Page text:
the writer is a lonely hunter

writing by Gail Aldwin and other Dorset writers

On a road to somewhere

At a time when we’re restricted in our movements due to Covid19, it occurs to me that travelling by road is now something to savour. And there have been many journeys I’ve taken by road that are worth revisiting. From unsealed routes to highways, roads are symbolic of progress, a life path, even a map to the future and a way back to the past. But it’s the physical experience of travelling by road that I’m interested in exploring here. If you’ve followed my recent posts, you will be aware that the journey from Koboko to Yumbe in Uganda is along a red dust road. Travel behind another vehicle and visibility becomes a huge problem. Other hazards include cows (they always have right of way), motorbike taxis called boda bodas (which slip in the dust) and the inevitable potholes. The drive to Bidibidi refugee settlement is even worse especially when riding pillion on an off road bike. It felt like we were driving over corrugated iron and it was hard to believe the conditions could get any worse… but they did. With the arrival of the wet season in March, rivers of rain gouged deep tracks in the paths and on more than I occasion I got off the bike to walk rather than face negotiating another gully.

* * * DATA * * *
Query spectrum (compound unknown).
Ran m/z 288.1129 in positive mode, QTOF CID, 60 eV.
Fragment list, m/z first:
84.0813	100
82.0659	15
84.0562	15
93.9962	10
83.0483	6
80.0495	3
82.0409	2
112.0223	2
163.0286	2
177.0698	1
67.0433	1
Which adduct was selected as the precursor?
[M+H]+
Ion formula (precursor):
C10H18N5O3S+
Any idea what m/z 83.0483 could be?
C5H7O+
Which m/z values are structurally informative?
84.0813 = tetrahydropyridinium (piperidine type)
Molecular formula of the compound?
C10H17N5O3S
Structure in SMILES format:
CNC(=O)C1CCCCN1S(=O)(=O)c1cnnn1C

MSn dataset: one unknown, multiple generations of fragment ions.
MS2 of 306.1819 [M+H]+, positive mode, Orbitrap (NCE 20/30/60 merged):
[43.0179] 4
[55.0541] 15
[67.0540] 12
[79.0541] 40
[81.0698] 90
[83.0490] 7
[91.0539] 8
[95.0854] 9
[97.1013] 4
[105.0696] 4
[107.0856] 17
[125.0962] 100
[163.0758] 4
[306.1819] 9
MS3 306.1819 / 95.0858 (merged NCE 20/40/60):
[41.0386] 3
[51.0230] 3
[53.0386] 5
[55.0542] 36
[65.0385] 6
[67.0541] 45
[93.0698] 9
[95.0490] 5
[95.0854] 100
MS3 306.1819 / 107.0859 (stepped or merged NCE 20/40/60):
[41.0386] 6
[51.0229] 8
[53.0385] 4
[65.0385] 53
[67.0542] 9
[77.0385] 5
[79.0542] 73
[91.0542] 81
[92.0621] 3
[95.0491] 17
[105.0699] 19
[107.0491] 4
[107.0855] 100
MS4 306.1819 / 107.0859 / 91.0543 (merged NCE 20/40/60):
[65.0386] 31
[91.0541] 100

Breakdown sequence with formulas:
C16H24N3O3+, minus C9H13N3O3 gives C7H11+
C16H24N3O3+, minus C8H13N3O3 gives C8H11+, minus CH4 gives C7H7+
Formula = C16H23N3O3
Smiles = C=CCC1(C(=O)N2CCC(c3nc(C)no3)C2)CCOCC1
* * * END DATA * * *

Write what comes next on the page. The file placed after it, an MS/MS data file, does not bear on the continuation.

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Other occasions when I’ve walked alongside a vehicle include a journey from London to Kathmandu in 1981 with Top Deck. The travel company was started in the 1970s by a group of Australians who converted Bristol Lodekka buses into touring vehicles by fitting a kitchen and seating downstairs and installing bunks on the upper deck for sleeping.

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photo: Philip Wadds

On the mountainous roads across northern India and into Nepal, we were frequently required to walk in order to lighten the load on the vehicle. Doug Foskett’s footage shows instances of us doing just that. Another perilous road, this time covered in snow, was negotiated with the use of only two snow chains for the wheels. As we approached the Turkish border with Iran, the bus slipped and slid so much we passengers were like crew on a dinghy, lurching from one side to the other in order to keep the bus steady.